How to Keep Emergency Rooms Focused on True Emergencies

From the Wall Street Journal:

Fortunately, there’s an alternative approach to addressing emergency-room overuse: focusing on supply-side strategies. These include providing telephone consultation services, more accessible primary-care services (including extended and urgent care hours), and integrated delivery of health care, which certain health systems offer. These measures can reduce the demand for emergency care while meeting the immediate needs of the population. Health plans are evolving to recognize this, and integrated delivery systems are reliably lower-cost due to this attention to patient-centered care delivery. For the truly nonemergent patient, the peace of mind alone from knowing that there is an accessible voice or consultant available may be enough. Early evidence suggests that telemedicine (including telephone consultations) can decrease costs by reducing ED visits.

Oklahoma Doctor Charged in Opioid Deaths of 5 Patients

From US News:

An Oklahoma doctor has been charged with second-degree murder in the overdose deaths of at least five patients from the powerful painkillers and other drugs she had prescribed them.

Oklahoma’s attorney general announced on Friday five second-degree murder counts against Regan Nichols, whose patients died while she worked at a Midwest City clinic. A judge also issued a warrant for her arrest.

A probable cause affidavit alleges that Nichols prescribed more than 1,800 opioid pills to the patients who died even though they didn’t need them. She prescribed three of the five patients a lethal combination of painkillers, muscle relaxants and anti-anxiety drugs.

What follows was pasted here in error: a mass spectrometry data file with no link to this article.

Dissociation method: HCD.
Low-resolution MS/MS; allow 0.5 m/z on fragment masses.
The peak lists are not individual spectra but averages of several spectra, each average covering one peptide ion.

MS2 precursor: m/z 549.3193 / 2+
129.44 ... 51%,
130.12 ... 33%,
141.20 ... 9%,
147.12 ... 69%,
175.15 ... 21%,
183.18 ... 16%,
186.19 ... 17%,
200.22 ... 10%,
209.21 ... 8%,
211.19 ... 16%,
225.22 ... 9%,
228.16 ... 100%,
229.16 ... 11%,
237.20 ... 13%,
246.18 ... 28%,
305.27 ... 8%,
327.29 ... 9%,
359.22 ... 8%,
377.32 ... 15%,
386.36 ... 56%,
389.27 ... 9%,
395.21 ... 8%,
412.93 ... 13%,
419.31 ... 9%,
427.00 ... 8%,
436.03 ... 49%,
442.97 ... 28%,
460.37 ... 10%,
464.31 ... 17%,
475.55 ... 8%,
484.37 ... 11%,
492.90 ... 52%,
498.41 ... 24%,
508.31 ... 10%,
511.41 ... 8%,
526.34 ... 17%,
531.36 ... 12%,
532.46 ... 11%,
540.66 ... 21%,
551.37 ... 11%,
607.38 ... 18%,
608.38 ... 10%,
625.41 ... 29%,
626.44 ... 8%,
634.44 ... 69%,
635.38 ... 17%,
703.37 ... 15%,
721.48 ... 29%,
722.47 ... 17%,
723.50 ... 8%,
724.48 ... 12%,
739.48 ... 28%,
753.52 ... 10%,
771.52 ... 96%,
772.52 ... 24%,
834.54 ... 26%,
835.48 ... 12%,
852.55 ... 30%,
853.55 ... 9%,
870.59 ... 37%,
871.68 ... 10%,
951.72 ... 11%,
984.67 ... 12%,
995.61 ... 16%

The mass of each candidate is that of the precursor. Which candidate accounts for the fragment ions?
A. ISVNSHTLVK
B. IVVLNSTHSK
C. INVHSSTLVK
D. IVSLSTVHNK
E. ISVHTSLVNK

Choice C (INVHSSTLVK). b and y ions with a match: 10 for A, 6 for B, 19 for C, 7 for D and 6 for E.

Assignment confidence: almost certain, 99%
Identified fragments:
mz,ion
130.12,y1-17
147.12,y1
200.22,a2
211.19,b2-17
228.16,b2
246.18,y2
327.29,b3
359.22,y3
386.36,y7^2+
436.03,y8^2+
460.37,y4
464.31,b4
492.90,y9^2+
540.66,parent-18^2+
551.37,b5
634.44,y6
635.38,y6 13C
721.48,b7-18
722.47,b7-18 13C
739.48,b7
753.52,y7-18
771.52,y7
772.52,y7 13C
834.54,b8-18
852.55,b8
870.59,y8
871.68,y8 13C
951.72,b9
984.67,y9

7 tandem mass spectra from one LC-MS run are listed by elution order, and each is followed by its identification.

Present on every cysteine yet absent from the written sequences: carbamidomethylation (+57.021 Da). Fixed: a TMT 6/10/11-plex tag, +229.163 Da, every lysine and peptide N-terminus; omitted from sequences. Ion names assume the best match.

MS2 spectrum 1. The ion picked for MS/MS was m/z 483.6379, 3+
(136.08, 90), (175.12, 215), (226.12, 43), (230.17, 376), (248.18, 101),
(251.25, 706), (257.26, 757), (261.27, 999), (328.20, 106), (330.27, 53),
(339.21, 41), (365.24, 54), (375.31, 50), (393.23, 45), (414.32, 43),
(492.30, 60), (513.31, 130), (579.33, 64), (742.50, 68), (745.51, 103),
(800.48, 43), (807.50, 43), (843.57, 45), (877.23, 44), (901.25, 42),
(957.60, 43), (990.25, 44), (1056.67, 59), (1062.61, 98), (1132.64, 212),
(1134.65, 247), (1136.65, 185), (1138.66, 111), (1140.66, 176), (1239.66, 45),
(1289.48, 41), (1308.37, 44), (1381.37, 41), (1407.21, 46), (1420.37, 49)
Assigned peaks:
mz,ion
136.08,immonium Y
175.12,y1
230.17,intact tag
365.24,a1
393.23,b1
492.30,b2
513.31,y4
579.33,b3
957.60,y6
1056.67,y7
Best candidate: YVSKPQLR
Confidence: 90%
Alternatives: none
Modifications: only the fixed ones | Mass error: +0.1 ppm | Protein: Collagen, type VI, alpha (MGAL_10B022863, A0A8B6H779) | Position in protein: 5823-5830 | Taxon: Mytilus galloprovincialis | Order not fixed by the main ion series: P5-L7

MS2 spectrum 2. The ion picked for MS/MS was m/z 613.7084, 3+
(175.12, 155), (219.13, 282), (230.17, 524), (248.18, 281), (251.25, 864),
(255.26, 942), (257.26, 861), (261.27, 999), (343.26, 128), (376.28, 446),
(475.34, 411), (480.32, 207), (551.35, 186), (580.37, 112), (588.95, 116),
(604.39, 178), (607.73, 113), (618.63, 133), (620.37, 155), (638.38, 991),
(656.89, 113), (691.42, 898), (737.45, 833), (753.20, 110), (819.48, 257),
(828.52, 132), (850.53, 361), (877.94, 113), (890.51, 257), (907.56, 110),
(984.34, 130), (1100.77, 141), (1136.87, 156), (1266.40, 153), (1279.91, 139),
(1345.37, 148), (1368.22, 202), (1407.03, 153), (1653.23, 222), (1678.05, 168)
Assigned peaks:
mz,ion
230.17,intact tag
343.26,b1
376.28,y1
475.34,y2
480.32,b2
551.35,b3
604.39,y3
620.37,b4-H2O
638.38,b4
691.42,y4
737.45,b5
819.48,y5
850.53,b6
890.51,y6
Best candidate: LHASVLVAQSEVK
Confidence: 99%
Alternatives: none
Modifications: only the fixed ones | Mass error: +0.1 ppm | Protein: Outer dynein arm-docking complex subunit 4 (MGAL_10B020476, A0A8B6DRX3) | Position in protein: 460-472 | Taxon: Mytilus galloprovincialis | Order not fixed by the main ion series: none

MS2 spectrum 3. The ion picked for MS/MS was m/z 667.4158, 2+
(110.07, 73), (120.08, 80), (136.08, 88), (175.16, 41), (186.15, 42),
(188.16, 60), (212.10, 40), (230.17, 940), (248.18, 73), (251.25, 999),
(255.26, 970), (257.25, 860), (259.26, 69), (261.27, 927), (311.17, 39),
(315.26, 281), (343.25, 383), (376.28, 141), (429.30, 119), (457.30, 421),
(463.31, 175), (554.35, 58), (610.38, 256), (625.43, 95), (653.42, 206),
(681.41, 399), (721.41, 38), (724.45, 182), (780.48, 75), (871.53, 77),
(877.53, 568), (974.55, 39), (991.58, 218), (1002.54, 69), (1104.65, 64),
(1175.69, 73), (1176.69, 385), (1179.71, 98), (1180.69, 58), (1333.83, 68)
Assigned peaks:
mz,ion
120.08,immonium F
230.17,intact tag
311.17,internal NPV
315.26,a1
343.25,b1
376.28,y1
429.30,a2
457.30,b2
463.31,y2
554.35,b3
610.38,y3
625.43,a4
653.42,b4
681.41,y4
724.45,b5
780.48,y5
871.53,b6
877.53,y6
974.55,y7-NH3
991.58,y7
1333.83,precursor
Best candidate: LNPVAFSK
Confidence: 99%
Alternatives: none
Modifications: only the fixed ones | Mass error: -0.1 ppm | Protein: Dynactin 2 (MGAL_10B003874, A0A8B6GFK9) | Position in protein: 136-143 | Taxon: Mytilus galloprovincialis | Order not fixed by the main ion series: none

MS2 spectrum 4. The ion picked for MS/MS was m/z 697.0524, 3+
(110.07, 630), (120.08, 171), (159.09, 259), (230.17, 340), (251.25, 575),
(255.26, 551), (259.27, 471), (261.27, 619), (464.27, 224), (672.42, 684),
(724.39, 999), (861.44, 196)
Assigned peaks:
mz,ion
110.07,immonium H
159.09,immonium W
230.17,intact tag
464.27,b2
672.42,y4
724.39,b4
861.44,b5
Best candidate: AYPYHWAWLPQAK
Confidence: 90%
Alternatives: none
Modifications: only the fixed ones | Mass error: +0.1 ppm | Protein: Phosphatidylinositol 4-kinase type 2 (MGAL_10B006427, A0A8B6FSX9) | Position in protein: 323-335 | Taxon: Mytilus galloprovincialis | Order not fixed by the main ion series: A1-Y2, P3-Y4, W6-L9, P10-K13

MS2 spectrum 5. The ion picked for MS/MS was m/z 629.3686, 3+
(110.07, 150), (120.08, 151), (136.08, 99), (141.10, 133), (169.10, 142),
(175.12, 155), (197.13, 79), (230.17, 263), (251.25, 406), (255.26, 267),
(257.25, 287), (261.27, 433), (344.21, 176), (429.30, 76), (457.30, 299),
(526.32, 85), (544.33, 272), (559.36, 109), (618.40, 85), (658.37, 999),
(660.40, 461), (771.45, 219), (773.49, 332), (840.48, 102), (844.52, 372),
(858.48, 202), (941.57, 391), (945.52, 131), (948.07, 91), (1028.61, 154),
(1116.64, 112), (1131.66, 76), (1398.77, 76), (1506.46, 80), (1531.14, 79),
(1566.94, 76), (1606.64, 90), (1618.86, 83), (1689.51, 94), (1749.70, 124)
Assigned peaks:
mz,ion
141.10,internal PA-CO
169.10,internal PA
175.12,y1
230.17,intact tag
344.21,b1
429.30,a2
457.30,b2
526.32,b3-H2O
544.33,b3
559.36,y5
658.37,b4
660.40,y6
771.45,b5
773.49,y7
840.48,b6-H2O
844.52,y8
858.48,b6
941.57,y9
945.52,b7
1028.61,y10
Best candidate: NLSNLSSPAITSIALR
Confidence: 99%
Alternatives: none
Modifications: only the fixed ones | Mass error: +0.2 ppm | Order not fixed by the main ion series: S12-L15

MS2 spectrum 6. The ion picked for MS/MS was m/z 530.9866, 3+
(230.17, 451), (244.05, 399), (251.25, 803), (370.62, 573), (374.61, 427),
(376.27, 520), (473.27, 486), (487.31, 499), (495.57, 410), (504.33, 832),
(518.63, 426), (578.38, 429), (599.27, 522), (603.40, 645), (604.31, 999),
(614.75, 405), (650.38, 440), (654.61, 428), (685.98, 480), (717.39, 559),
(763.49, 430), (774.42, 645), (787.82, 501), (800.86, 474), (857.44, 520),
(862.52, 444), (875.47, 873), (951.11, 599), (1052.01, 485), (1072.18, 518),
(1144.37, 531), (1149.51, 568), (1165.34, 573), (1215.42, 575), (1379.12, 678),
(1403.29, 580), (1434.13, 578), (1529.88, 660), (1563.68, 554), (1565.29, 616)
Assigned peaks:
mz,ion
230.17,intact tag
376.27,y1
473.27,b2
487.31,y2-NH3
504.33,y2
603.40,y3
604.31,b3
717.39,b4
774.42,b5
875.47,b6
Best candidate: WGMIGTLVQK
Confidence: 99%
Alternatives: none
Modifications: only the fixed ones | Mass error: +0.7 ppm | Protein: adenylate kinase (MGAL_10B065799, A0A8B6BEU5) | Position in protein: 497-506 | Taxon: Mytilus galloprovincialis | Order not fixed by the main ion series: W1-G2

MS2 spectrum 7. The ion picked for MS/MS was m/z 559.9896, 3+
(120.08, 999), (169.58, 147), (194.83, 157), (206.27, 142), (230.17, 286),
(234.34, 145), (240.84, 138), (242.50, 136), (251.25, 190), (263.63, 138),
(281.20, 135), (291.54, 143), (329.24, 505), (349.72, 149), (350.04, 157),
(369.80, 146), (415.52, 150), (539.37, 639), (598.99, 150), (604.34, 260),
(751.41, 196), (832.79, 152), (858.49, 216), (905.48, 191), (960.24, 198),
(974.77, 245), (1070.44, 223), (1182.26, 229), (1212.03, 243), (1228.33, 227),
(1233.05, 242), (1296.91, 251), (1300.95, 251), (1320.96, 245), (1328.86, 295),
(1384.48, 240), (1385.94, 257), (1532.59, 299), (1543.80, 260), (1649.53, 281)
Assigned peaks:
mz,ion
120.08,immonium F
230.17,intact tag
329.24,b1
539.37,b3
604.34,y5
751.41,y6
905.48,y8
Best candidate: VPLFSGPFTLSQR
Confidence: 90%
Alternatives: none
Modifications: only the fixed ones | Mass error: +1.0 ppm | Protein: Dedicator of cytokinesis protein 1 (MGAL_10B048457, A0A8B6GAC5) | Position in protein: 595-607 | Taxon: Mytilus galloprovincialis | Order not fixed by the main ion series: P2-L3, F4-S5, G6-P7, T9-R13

More consistent guidelines needed for therapy animals

From Reuters:

Hospitals and other healthcare facilities don’t consistently follow guidelines to ensure the safety of therapy animals and the people they aim to help, according to a survey of U.S. hospitals, eldercare facilities, and therapy animal organizations.

“While most facilities allowed therapy animals to visit, they didn’t always have strong policies in place to ensure programs that were safe and effective – for both the people and the animals,” Dr. Deborah E. Linder from Cummings School of Veterinary Medicine, Tufts University, North Grafton, Massachusetts told Reuters Health.

“Many facilities assume that a friendly animal or any therapy animal organization will have liability insurance, strong training and testing programs, and rigorous health and grooming requirements. But this study shows that this is not always so,” she said in an email.